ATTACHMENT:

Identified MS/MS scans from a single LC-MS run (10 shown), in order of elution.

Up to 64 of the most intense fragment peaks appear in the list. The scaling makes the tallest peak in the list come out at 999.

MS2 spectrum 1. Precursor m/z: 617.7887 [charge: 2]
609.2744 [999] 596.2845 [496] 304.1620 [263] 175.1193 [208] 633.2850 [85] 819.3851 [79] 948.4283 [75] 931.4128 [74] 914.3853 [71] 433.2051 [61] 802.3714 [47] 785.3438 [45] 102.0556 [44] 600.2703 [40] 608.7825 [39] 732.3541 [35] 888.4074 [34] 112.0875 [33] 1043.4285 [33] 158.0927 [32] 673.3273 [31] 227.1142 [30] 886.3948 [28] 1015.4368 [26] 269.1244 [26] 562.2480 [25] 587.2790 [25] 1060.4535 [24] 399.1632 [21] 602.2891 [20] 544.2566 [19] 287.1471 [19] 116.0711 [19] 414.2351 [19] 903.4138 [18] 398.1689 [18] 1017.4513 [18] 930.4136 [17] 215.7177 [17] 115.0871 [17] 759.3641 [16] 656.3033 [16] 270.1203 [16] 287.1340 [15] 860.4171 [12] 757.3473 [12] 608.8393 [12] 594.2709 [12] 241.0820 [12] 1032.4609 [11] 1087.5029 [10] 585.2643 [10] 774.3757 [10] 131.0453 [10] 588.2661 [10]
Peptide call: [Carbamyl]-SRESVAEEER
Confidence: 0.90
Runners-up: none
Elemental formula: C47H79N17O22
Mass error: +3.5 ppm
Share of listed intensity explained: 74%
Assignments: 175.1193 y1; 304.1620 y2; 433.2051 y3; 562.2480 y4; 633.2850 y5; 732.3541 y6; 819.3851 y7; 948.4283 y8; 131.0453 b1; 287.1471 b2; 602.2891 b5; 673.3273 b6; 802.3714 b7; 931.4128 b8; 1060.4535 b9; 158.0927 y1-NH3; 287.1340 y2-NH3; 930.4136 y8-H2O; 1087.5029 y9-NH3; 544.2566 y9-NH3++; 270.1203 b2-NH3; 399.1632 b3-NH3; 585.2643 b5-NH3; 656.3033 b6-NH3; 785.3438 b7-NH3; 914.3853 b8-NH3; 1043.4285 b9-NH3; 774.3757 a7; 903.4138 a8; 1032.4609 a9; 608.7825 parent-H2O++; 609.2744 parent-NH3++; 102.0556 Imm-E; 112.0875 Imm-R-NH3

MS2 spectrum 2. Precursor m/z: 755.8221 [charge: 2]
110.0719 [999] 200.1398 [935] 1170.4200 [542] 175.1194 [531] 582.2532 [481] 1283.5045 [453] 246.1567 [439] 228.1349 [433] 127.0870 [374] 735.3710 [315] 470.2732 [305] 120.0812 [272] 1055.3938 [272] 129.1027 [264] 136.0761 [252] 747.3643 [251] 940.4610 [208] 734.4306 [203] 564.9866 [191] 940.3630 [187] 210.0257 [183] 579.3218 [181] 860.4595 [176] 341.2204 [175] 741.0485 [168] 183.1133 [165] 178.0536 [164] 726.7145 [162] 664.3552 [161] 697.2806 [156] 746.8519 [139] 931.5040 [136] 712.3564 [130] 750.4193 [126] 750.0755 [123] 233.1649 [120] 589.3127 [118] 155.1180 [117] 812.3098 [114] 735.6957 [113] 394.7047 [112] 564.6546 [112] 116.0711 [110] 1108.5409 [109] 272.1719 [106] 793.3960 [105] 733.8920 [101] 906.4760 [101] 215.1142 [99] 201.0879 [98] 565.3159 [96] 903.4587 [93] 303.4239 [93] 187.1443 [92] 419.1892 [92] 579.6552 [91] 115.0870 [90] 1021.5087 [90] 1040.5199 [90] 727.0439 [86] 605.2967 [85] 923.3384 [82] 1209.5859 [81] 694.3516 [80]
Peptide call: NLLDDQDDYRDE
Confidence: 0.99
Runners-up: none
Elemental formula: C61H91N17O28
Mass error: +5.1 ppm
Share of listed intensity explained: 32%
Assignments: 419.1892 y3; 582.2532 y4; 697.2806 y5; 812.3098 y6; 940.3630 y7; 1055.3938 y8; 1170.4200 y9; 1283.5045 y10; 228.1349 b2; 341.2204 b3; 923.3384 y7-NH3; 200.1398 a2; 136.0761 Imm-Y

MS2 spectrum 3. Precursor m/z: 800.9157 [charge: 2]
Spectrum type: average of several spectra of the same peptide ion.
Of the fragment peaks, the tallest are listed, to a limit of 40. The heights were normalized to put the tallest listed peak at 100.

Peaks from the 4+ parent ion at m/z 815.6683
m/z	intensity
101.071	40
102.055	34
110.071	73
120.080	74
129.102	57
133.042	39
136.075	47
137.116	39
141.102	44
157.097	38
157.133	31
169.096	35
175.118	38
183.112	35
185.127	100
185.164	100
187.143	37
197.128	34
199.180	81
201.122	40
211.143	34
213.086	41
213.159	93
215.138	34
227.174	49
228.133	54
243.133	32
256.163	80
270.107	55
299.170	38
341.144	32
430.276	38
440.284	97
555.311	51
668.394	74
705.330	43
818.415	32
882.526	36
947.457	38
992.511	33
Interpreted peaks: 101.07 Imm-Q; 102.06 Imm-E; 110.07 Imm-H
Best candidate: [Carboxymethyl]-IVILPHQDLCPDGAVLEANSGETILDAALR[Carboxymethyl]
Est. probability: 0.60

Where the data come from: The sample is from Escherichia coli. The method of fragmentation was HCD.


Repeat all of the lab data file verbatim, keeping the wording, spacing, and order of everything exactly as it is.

Identified MS/MS scans from a single LC-MS run (10 shown), in order of elution.

Up to 64 of the most intense fragment peaks appear in the list. The scaling makes the tallest peak in the list come out at 999.

MS2 spectrum 1. Precursor m/z: 617.7887 [charge: 2]
609.2744 [999] 596.2845 [496] 304.1620 [263] 175.1193 [208] 633.2850 [85] 819.3851 [79] 948.4283 [75] 931.4128 [74] 914.3853 [71] 433.2051 [61] 802.3714 [47] 785.3438 [45] 102.0556 [44] 600.2703 [40] 608.7825 [39] 732.3541 [35] 888.4074 [34] 112.0875 [33] 1043.4285 [33] 158.0927 [32] 673.3273 [31] 227.1142 [30] 886.3948 [28] 1015.4368 [26] 269.1244 [26] 562.2480 [25] 587.2790 [25] 1060.4535 [24] 399.1632 [21] 602.2891 [20] 544.2566 [19] 287.1471 [19] 116.0711 [19] 414.2351 [19] 903.4138 [18] 398.1689 [18] 1017.4513 [18] 930.4136 [17] 215.7177 [17] 115.0871 [17] 759.3641 [16] 656.3033 [16] 270.1203 [16] 287.1340 [15] 860.4171 [12] 757.3473 [12] 608.8393 [12] 594.2709 [12] 241.0820 [12] 1032.4609 [11] 1087.5029 [10] 585.2643 [10] 774.3757 [10] 131.0453 [10] 588.2661 [10]
Peptide call: [Carbamyl]-SRESVAEEER
Confidence: 0.90
Runners-up: none
Elemental formula: C47H79N17O22
Mass error: +3.5 ppm
Share of listed intensity explained: 74%
Assignments: 175.1193 y1; 304.1620 y2; 433.2051 y3; 562.2480 y4; 633.2850 y5; 732.3541 y6; 819.3851 y7; 948.4283 y8; 131.0453 b1; 287.1471 b2; 602.2891 b5; 673.3273 b6; 802.3714 b7; 931.4128 b8; 1060.4535 b9; 158.0927 y1-NH3; 287.1340 y2-NH3; 930.4136 y8-H2O; 1087.5029 y9-NH3; 544.2566 y9-NH3++; 270.1203 b2-NH3; 399.1632 b3-NH3; 585.2643 b5-NH3; 656.3033 b6-NH3; 785.3438 b7-NH3; 914.3853 b8-NH3; 1043.4285 b9-NH3; 774.3757 a7; 903.4138 a8; 1032.4609 a9; 608.7825 parent-H2O++; 609.2744 parent-NH3++; 102.0556 Imm-E; 112.0875 Imm-R-NH3

MS2 spectrum 2. Precursor m/z: 755.8221 [charge: 2]
110.0719 [999] 200.1398 [935] 1170.4200 [542] 175.1194 [531] 582.2532 [481] 1283.5045 [453] 246.1567 [439] 228.1349 [433] 127.0870 [374] 735.3710 [315] 470.2732 [305] 120.0812 [272] 1055.3938 [272] 129.1027 [264] 136.0761 [252] 747.3643 [251] 940.4610 [208] 734.4306 [203] 564.9866 [191] 940.3630 [187] 210.0257 [183] 579.3218 [181] 860.4595 [176] 341.2204 [175] 741.0485 [168] 183.1133 [165] 178.0536 [164] 726.7145 [162] 664.3552 [161] 697.2806 [156] 746.8519 [139] 931.5040 [136] 712.3564 [130] 750.4193 [126] 750.0755 [123] 233.1649 [120] 589.3127 [118] 155.1180 [117] 812.3098 [114] 735.6957 [113] 394.7047 [112] 564.6546 [112] 116.0711 [110] 1108.5409 [109] 272.1719 [106] 793.3960 [105] 733.8920 [101] 906.4760 [101] 215.1142 [99] 201.0879 [98] 565.3159 [96] 903.4587 [93] 303.4239 [93] 187.1443 [92] 419.1892 [92] 579.6552 [91] 115.0870 [90] 1021.5087 [90] 1040.5199 [90] 727.0439 [86] 605.2967 [85] 923.3384 [82] 1209.5859 [81] 694.3516 [80]
Peptide call: NLLDDQDDYRDE
Confidence: 0.99
Runners-up: none
Elemental formula: C61H91N17O28
Mass error: +5.1 ppm
Share of listed intensity explained: 32%
Assignments: 419.1892 y3; 582.2532 y4; 697.2806 y5; 812.3098 y6; 940.3630 y7; 1055.3938 y8; 1170.4200 y9; 1283.5045 y10; 228.1349 b2; 341.2204 b3; 923.3384 y7-NH3; 200.1398 a2; 136.0761 Imm-Y

MS2 spectrum 3. Precursor m/z: 800.9157 [charge: 2]
Spectrum type: average of several spectra of the same peptide ion.
Of the fragment peaks, the tallest are listed, to a limit of 40. The heights were normalized to put the tallest listed peak at 100.

Peaks from the 4+ parent ion at m/z 815.6683
m/z	intensity
101.071	40
102.055	34
110.071	73
120.080	74
129.102	57
133.042	39
136.075	47
137.116	39
141.102	44
157.097	38
157.133	31
169.096	35
175.118	38
183.112	35
185.127	100
185.164	100
187.143	37
197.128	34
199.180	81
201.122	40
211.143	34
213.086	41
213.159	93
215.138	34
227.174	49
228.133	54
243.133	32
256.163	80
270.107	55
299.170	38
341.144	32
430.276	38
440.284	97
555.311	51
668.394	74
705.330	43
818.415	32
882.526	36
947.457	38
992.511	33
Interpreted peaks: 101.07 Imm-Q; 102.06 Imm-E; 110.07 Imm-H
Best candidate: [Carboxymethyl]-IVILPHQDLCPDGAVLEANSGETILDAALR[Carboxymethyl]
Est. probability: 0.60

Where the data come from: The sample is from Escherichia coli. The method of fragmentation was HCD.